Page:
Phillips brings race, color, sex, religion, and age discrimination claims in violation of Title VII and the ADEA under which she may prove intentional discrimination by using either the direct method or indirect method of proof as set forth in McDonnell Douglas Corp. v. Green, 411 U.S. 792, 93 S.Ct. 1817, 36 L.Ed.2d 668 (1973). See Naik v. Boehringer Ingelheim Pharm., Inc., 627 F.3d 596, 599 (7th Cir. 2010); Nagle v. Village of Calumet Park, 554 F.3d 1106, 1114 (7th Cir. 2009). Phillips has not presented any evidence under the direct method of proof, therefore, the Court addresses her employment discrimination claims under the indirect method of proof.

To survive summary judgment under the indirect method of proof, Phillips must show that: (1) she is a member of the protected class; (2) she was qualified for the position for which she applied; (3) despite her qualifications, ITT rejected her application; and (4) ITT filled the position with someone not in her protected class who had similar or lesser qualifications than Phillips. See Grigsby v. LaHood, 628 F.3d 354, 358-59 (7th Cir. 2010); Norman-Nunnery v. Madison Area Tech. Coll., 625 F.3d 422, 431 (7th Cir. 2010). If Phillips establishes all four of these prima facie elements, an inference of discrimination arises, but can be dispelled if ITT offers a legitimate, nondiscriminatory reason for its personnel decision. See Grisby, 628 F.3d at 359; Martino v. MCI Comm’cn Servs., Inc., 574 F.3d 447, 453 (7th Cir. 2009). If ITT meets this burden, Phillips must then demonstrate that ITT’s proffered reason is pretext for discrimination. See Naik, 627 F.3d at 600; Martino, 574 F.3d at 453.


The Court first turns to the second prima facie element, namely, whether Phillips was qualified for the position for which she applied. It is undisputed that the requirements for the adjunct professor position at issue included at least three years of practical, hands-on experience and at least 15 semester hours of course work in the criminal justice field – qualifications that Phillips did not possess. Therefore, Phillips cannot establish the second prima facie element of her discrimination claim because she was not qualified for the adjunct professor position in the first instance. See, e.g., Grisby, 628 F.3d at 359.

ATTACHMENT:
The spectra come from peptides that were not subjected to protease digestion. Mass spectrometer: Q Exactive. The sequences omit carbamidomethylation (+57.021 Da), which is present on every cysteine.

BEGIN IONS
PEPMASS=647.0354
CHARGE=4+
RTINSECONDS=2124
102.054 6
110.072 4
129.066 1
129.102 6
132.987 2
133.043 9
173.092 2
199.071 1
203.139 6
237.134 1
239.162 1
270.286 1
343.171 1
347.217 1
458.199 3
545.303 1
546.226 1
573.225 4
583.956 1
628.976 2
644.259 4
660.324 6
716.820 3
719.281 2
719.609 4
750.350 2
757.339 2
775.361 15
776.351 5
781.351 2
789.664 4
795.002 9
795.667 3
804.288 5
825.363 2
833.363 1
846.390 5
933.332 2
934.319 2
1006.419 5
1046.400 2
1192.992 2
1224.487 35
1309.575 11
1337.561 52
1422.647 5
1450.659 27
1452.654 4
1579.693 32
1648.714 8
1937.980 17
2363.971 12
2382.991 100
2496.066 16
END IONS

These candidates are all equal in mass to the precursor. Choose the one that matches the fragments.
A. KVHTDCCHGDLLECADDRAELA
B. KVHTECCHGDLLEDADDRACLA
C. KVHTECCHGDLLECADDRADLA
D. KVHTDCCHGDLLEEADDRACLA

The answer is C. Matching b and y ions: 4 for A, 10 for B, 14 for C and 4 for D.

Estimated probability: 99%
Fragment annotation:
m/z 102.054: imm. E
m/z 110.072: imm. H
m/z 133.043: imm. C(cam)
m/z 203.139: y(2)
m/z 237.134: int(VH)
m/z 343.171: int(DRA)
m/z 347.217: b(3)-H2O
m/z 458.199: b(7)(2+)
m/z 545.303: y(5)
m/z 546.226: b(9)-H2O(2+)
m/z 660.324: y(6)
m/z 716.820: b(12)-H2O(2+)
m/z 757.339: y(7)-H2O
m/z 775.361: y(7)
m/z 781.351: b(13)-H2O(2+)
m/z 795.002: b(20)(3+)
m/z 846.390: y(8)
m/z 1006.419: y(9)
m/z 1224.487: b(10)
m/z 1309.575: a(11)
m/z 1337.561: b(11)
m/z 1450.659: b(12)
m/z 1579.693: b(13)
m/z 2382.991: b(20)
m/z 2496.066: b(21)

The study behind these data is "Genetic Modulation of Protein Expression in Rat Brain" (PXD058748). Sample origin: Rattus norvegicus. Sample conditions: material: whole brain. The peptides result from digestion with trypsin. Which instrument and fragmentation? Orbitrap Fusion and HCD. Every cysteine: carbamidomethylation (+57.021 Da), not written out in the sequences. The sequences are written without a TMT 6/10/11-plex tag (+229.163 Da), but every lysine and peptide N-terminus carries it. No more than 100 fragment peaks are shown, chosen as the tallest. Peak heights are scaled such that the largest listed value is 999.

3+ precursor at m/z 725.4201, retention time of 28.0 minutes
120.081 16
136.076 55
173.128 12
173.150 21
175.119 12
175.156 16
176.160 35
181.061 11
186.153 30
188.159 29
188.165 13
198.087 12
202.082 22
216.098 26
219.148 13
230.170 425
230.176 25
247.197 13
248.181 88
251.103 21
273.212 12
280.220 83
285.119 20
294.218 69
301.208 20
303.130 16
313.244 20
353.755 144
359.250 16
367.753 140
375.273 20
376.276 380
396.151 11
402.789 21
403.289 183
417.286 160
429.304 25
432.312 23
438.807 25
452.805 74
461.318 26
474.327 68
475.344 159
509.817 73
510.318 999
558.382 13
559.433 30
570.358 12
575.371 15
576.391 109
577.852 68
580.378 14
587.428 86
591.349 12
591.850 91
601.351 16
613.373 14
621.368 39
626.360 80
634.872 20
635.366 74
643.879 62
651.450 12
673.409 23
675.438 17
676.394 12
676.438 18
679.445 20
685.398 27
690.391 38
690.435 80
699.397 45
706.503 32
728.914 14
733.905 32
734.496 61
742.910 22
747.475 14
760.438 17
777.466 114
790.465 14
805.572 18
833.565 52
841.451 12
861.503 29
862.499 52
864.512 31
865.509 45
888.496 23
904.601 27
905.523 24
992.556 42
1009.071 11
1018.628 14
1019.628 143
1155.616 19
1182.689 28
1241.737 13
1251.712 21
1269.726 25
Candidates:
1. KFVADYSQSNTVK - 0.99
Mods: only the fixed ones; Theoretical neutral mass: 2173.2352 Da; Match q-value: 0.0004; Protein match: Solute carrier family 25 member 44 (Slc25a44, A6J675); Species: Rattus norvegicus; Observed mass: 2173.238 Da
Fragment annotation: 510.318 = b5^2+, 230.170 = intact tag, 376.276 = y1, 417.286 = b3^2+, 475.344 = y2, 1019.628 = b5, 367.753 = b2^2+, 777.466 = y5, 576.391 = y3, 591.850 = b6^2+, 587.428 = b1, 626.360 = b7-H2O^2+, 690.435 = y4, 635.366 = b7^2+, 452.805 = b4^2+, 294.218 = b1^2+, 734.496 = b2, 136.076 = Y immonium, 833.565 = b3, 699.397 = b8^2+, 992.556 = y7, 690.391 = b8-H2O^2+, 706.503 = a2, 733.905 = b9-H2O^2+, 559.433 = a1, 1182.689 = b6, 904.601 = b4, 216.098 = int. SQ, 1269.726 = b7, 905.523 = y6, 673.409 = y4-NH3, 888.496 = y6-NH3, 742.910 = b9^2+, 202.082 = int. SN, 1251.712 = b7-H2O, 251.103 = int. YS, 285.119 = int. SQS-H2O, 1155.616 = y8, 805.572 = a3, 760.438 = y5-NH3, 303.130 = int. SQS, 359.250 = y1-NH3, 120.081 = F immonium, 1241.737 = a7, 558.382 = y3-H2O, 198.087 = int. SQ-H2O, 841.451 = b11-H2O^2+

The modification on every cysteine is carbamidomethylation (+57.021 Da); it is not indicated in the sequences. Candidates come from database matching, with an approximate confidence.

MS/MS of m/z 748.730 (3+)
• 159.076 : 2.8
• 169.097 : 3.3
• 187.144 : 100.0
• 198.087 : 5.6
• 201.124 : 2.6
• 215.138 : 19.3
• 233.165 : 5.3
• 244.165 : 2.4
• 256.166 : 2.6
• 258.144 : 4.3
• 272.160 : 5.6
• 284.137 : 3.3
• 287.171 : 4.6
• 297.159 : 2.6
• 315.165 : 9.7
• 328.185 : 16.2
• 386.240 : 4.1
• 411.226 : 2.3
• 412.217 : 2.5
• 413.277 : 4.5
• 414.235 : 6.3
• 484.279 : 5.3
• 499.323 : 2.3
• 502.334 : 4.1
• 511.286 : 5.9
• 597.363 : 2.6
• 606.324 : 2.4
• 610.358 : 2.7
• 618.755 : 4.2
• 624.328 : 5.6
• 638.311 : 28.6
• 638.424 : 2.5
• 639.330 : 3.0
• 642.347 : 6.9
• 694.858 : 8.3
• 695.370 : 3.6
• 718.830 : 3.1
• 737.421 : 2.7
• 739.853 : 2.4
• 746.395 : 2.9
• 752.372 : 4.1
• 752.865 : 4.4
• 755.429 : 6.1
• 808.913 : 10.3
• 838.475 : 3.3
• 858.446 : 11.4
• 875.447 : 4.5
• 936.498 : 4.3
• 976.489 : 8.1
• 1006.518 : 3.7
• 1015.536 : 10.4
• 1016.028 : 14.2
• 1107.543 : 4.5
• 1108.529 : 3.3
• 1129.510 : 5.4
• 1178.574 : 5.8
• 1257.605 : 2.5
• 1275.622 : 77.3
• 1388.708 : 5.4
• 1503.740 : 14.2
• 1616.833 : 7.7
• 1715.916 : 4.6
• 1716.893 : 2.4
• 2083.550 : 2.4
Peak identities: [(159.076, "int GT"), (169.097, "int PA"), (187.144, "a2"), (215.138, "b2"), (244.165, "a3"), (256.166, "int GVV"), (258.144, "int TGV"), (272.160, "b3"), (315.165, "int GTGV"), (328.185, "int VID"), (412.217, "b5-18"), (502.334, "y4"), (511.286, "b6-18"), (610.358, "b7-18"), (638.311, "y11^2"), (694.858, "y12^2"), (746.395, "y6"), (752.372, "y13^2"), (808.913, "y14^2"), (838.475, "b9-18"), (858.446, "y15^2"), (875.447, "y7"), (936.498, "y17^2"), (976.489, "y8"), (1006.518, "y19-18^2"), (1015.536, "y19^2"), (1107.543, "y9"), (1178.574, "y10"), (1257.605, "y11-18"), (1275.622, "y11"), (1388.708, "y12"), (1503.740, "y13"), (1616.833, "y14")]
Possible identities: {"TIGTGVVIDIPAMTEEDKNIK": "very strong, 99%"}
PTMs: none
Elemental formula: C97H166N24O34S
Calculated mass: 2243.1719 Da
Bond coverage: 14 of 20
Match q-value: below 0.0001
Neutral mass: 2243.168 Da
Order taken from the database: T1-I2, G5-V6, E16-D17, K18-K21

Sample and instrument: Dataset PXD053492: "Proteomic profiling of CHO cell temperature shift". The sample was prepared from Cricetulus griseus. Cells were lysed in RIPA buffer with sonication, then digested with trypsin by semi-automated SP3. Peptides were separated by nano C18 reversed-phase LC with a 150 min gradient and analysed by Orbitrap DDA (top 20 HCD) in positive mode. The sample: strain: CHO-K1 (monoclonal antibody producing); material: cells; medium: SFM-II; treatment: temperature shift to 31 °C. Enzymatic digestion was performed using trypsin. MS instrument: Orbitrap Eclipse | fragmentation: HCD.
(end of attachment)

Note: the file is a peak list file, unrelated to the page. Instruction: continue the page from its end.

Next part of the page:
Moreover, Phillips has failed to establish a genuine issue of material fact concerning the fourth prima facie element – that ITT filled the adjunct professor positions with individuals who were not in her protected class, but who had similar or lesser qualifications than Phillips – because it is undisputed that the other three candidates were more qualified than Phillips for the position. See id. at 359-60. In fact, it is also undisputed that of the four candidates who applied for the adjunct professor position in the fall of 2009, Phillips received the overall lowest mark for her Chalk Talk presentation.

Meanwhile, even if Phillips could establish a prima facie case of discrimination, ITT has offered a legitimate, non-discriminatory reason for its personnel decision, namely, that Phillips was not qualified for the criminal justice adjunct professor position. Specifically, Philips did not have any practical experience in criminal justice and she has never taken any criminal justice classes. Finally, Phillips has failed to set forth evidence demonstrating that ITT’s reason is pretext for discrimination. See Montgomery v. American Airlines, Inc., 626 F.3d 382, 396 (7th Cir. 2010) (to establish pretext, plaintiff must show employer’s proffered reason was dishonest and based on discriminatory intent).


Accordingly, viewing the facts and all reasonable inferences in Phillips’ favor, she has not shown that there is a genuine dispute as to any material fact regarding her prima facie case of intentional discrimination, ITT’s reason for not hiring her, or that ITT’s reason for not hiring her was pretext for discrimination. The Court therefore grants ITT’s motion for summary judgment and dismisses this lawsuit in its entirety.


For the these reasons, the Court grants Defendants’ motion for summary judgment brought pursuant to Federal Rule of Civil Procedure 56.

Date: October 11, 2011


_______________________________ AMY J. ST. EVE